With an Amber Weather Warning in place for ‘extreme heat’ we didn’t feel like doing too much – except for Richard and Sue Leonard who were already breaking a sweat when I arrived at 9:30!
Lyn and Sue Mercer worked in the shade with Julie. They had strict instructions not to let Julie skip off home before coffee break – because we had planned to have a little birthday celebration to mark her new decade. We were relieved to see she’d turned up in this heat, or we’d have had to lure her into the Gardens somehow!
Margaret busied herself trimming some shrubs – in full sun!
In Beverly’s absence (our Ace Strimmer), John and Biga cut down the long grass that was obscuring the Meadowsweet in the Meadow area.
By 11 o’clock we were all gasping for a break but Beverly’s promised birthday cake had still not appeared! I rang her to ask if she’d eaten it but Dick assured me it was intact and he’d be with us right away. It was worth the wait: beautifully decorated and delicious!
Dick and I were discussing Ragwort on Thursday and I said I’d do a bit of research, so here it is:
Ragwort (Senecio jacobaea) has acquired a bad reputation for being poisonous to horses, and many people believe that there is legislation in place for it to be pulled up. It is one of five “injurious weeds” named in the Weeds Act 1959 and the Ragwort Control Act 2003 provides guidance to landowners, but neither of these make it illegal to grow this plant. There is therefore no statutory obligation in place for a landowner to control the weed, except under certain circumstances which may be required by the government, and nor is it “notifiable”.
The harmful substances contained in ragwort are pyrrolizidine alkaloids and it is these that can cause irreversible cirrhosis of the liver in horses if a certain amount (some research shows 3–7%) of body weight is consumed.
Horses normally avoid eating fresh ragwort when grazing because of the bitter taste of its leaves. The problem arises when ragwort is included in hay that is fed to horses – so clearly, it is important to eliminate it from fields that are cut for animal fodder.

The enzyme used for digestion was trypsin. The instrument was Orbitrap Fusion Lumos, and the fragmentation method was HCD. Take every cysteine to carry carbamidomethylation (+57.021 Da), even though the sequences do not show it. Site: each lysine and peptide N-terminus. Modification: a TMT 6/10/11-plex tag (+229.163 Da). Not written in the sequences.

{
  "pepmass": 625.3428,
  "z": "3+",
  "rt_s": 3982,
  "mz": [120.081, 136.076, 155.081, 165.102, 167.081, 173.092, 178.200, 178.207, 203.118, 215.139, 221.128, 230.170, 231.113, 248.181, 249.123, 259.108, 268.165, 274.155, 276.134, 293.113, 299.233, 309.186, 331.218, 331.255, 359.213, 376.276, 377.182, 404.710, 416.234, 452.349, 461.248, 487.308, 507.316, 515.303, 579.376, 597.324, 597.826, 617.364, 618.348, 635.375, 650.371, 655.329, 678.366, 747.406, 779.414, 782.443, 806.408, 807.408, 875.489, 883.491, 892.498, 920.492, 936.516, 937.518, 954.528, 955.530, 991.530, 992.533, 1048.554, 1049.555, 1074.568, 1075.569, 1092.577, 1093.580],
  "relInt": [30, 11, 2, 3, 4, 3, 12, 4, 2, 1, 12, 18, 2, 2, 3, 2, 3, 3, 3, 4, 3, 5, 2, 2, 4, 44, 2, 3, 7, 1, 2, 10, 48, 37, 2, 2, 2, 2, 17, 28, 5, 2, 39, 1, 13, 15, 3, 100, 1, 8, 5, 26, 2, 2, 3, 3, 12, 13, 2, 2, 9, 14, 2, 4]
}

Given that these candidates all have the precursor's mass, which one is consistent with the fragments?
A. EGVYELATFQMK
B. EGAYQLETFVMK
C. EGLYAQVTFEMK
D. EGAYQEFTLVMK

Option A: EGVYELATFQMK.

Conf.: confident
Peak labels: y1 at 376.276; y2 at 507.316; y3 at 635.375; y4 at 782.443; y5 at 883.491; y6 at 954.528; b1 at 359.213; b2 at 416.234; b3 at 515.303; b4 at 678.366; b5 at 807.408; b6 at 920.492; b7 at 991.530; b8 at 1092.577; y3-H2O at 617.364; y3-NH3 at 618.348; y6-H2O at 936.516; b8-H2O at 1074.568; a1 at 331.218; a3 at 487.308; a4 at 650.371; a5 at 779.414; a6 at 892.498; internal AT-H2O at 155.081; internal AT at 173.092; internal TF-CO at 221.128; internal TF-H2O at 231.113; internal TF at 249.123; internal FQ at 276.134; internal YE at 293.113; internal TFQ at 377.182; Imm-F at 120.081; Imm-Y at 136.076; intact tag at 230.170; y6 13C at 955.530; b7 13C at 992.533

There is no evidence that ragwort is similarly poisonous in humans, although some individuals may be sensitive to the sesquiterpene lactones contained within the plant which can cause skin irritation.
Pulling up ragwort by its roots can be difficult and, like many other plants, if just a small section of root is left in the ground it will grow back again. Normally ragwort is a biennial plant, but if not properly uprooted it can become a perennial.
In the broader context of wildlife, ragwort makes an excellent food source for many pollinating insects, in particular the Cinnabar Moth (Tyria jacobaeae) which entirely depends upon this plant. The cinnabar flies by day and by night, and its striking black and red colours mean that it is often mistaken for a butterfly. Its black and yellow striped caterpillars feed on the leaves of ragwort and they absorb some of the alkaloids as they do so, making them poisonous to potential predators.
It was a hot sunny morning and Julie bagged the best spot to work: in the shade along the East wall. At least, that’s what she told me – but although there was some evidence of her whereabouts she was nowhere to be seen!
Eventually, Julie emerged for our coffee break – and she had miraculously filled her bag with weeds including the invasive Enchanter’s Nightshade. A good morning’s work!
Richard had had his eye on the long grass by the Library and Beverly was happy to come to his aid. John, who had managed to coax the “Old Lady” – that’s what he calls our old lawnmower – back to life, raced over to join in the fun.
Beverly has developed a great technique with the strimmer, leaving John to go over it all with the mower.
Later the duo turned their attention to the island of long grass near the Meadow.
Dick came suitably attired for the sunshine and was hunting down weeds, including Ragwort – of which more another time.
Margaret was the early bird today and spent hours weeding in the area near the South-west gate. It’s looking very colourful.
Nearby, Lyn was playing at being Lady of the Manor, doing some gentle pruning of the roses. It makes a change from her wild Scottish Dancing!
Both were keeping well out of reach of Beverly, who was once again wielding some heavy equipment and looking thoroughly dangerous! You have to hand it to her though: she uncovered a lot of ground today, strimming away the tall grass that engulfed the shrubs near the pond.